REVERSE vending machines to allow shoppers return plastic bottles and aluminium drink cans for a reward are to be rolled out countrywide.
The system is part of the Government’s new deposit and return scheme aimed at preventing recyclable drink containers ending up in rubbish bins or as street litter.
A public consultation will begin shortly and a number of variations on the scheme will be offered for comment, but the basic idea is that machines will be installed at shops and other publicly accessible places for use by customers and the general public.
People can drop in a bottle or can as they finish using it or collect a bundle of them at home to bring in one visit.
In return, they will get a reward, most likely in the form of a voucher for use in the shop hosting the drop-off point or in a wider range of outlets.
The value of the reward will be built into the price of the item when bought. The values have not yet been decided but a pilot project in Monaghan last year found a 10 cent reward attracted a higher level of use than anticipated, although those shoppers did not have to pay the higher price at the start.
The scheme will need agreement with retailers and recycling firms and once a model is finalised, legislation will be required to implement it. Autumn 2022 is the target date for its introduction.
The deposit and return scheme is one of 200 measures in the new national Waste Action Plan published this morning.
A penalty on use of disposable coffee cups, the so-called latte levy, will be introduced next year in an effort to reduce the 200 million used in Ireland annually, and down the line a new law banning their use in sit-down settings is likely. Similar restrictions are flagged for cold drink cups.
Multi-packs of food also face a ban, particularly fresh foods that shoppers are incentivised to buy through two-for-one style offers but then often don’t get to eat before they spoil.
A range of single-use plastic items will be banned from next July along with oxo-degradable plastic materials – the kind designed to break up easily for faster decomposition but which in fact add to the long-lasting problem of microplastics in the environment.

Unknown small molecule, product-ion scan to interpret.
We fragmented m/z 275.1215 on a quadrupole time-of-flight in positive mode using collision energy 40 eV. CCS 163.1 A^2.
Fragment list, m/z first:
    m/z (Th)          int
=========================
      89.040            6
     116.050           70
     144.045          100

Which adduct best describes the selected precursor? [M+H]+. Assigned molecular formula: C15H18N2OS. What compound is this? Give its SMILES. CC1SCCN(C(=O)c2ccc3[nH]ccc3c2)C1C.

All waste collection companies are to have their permits reviewed and have recycling targets incorporated into their conditions of operation, beginning with a 55pc recycling requirement by 2025.
By putting them under pressure, the hope is that companies will push their customers to sort and segregate their waste better, and also make it easier for customers to do that by providing better facilities, particularly for segregating food waste and especially for residents in apartment complexes.
It will be compulsory for manufacturers to belong to extended producer responsibility schemes such as the battery recycling, WEEE, end of life tyre and car schemes currently in operation. Self-compliance will no longer be allowed.
Levies are proposed for the use of virgin plastics to encourage manufacturers to incorporate more recycled plastics in their products. A similar approach to virgin construction materials is signalled.
A ban on placing textiles in household bins is likely, but that would require the provision of extra recycling facilities.
Climate Action Minister Eamon Ryan said the real aim was to end ‘fast fashion’ so that fewer cheap textiles were produced and dumped in quick succession.
“We don’t want people to have to spend more on clothing,” he stressed. “We want them to choose quality over quantity.”
Mr Ryan said the focus of waste policy had to shift from managing waste disposal to preventing its creation in the first place, by ending excess production, producing goods that last and using materials that could be repeatedly recycled – principles termed the ‘circular economy’.
Preventing waste is essential for a cleaner environment but also for minimising excessive energy and fuel use in manufacturing, transport, refrigeration and disposal, all of which produce carbon emissions and exacerbate the climate crisis.
“We all know that our current model of production and consumption is unsustainable in terms of resource use, waste disposal, climate change and loss of biodiversity,” the Minister said.
“What we need to do is rethink our relationship with our stuff – how we produce it, use it and dispose of it. This plan sets out how we will go about that in a way that benefits people and planet.”
Ireland produces around 15 million tonnes of waste each year, equating to 3.2 tonnes for every person. One million tonne of that is wasted food.
The Environmental Protection Agency meanwhile found that 70pc of material dumped in general waste bins by businesses actually belonged recycling or brown bins.